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A man walks past a government advertisement to promote the new Hong Kong electoral system reform
A man walks past a government advertisement to promote the new Hong Kong electoral system reform
Image: Kin Cheung/PA

China sharply reduces elected seats in Hong Kong legislature during radical overhaul

The amendments to Hong Kong’s constitution will give Beijing more control over the make-up of the city’s legislature.
Mar 30th 2021, 7:30 AM 10,209 24

CHINESE LEADERS HAVE endorsed a sweeping overhaul of Hong Kong’s electoral system, slashing its number of directly elected seats and ensuring a majority of the city’s lawmakers will be selected by a reliably pro-Beijing committee.

The new measures, which bypassed Hong Kong’s legislature and were imposed directly by Beijing, are the latest move aimed at quashing the city’s democracy movement after huge protests.

Chinese state media said the changes to Hong Kong’s Basic Law – the mini-charter that gifted the city special freedoms after its handover by Britain in 1997 – were agreed by China’s top decision-making body after “President Xi Jinping signed presidential orders to promulgate the amended annexes”.

Under the new measures, anyone hoping to enter Hong Kong’s political scene will need to be vetted by a powerful committee – and the number of directly elected seats will be slashed from half to less than a quarter.

“The National Security Committee and the National Security Police will provide reports on every single candidate to assist the vetting by the qualification review committee,” Tam Yiuchung, Hong Kong’s sole delegate on China’s rubber-stamp parliament, told AFP.

Under the new law, Hong Kong’s legislature will be expanded from 70 to 90 seats.

Only 20 of those seats will now be directly elected, down from 35. The majority – 40 – will be chosen by a reliably pro-Beijing committee.

The remaining 30 will be chosen by “functional constituencies” – bodies representing certain industries and special interest groups that have also been historically loyal to Beijing.

The move appears “to run against the spirit of having, free, fair and competitive elections,” Chong Ja Ian, an associate professor on politics from the National University of Singapore, told AFP.

“Certainly, giving a police force the power to oversee who can stand for elections is not seen in systems usually deemed democratic in a meaningful sense,” he added.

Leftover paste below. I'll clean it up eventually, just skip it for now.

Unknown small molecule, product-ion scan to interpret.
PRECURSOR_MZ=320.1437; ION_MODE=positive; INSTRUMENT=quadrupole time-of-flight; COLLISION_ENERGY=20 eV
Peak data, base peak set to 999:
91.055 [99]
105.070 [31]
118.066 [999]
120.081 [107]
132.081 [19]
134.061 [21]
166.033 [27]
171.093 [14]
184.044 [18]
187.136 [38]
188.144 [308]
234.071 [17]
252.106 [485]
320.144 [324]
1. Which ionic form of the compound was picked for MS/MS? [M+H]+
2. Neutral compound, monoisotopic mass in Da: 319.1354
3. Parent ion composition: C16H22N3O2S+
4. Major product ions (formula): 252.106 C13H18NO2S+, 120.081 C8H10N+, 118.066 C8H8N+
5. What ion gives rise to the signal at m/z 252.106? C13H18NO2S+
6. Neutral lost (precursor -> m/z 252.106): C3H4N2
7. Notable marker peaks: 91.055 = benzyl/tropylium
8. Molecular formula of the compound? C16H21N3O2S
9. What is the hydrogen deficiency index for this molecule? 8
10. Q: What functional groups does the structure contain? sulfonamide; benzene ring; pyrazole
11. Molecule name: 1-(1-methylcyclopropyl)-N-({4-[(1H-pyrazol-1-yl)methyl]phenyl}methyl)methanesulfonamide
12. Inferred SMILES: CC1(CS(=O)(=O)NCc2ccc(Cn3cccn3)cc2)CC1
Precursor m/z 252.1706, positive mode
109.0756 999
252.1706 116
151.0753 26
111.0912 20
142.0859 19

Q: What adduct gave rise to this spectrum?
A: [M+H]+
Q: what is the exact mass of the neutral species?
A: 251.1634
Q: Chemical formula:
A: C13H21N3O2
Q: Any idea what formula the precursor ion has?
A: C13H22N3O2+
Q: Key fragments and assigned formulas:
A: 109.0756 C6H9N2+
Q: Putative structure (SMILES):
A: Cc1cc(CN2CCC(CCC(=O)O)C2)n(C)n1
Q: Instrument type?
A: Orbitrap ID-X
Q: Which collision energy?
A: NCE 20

‘Combination of punches’

The sweeping changes were approved 167-0 during China’s annual NPC meeting around two weeks ago.

That prompted global outrage, with Britain announcing China is no longer compliant with Hong Kong’s joint declaration which had guaranteed freedoms until at least 2047 and the US railing at the stifling of democracy.

China’s leaders have acted decisively to dismantle Hong Kong’s limited democratic pillars after massive protests in 2019, imposing a national security law that has been weaponised against the financial hub’s democracy movement.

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Dozens of campaigners have been prosecuted or jailed, smothering protests in a city that had enjoyed greater political freedoms than the authoritarian mainland under the “One country, two systems” arrangement.

Beijing has trumpeted the electoral reform as the second of a “combination of punches” to quell unrest in the southern city, alongside the blanket security law.

The withering of Hong Kong’s democratic freedoms is one of the key fronts opening up between the West and China – which insists the territory is an internal affair.

But the crackdown in Hong Kong, a once-freewheeling financial hub home to hundreds of thousands of expatriate workers, has sent a shudder across the global community.

US President Joe Biden sees the corralling of the city’s freedoms as part of a wider China-led assault on democracy and rights, including the treatment of Muslim minorities in the northwestern Xinjiang region.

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AFP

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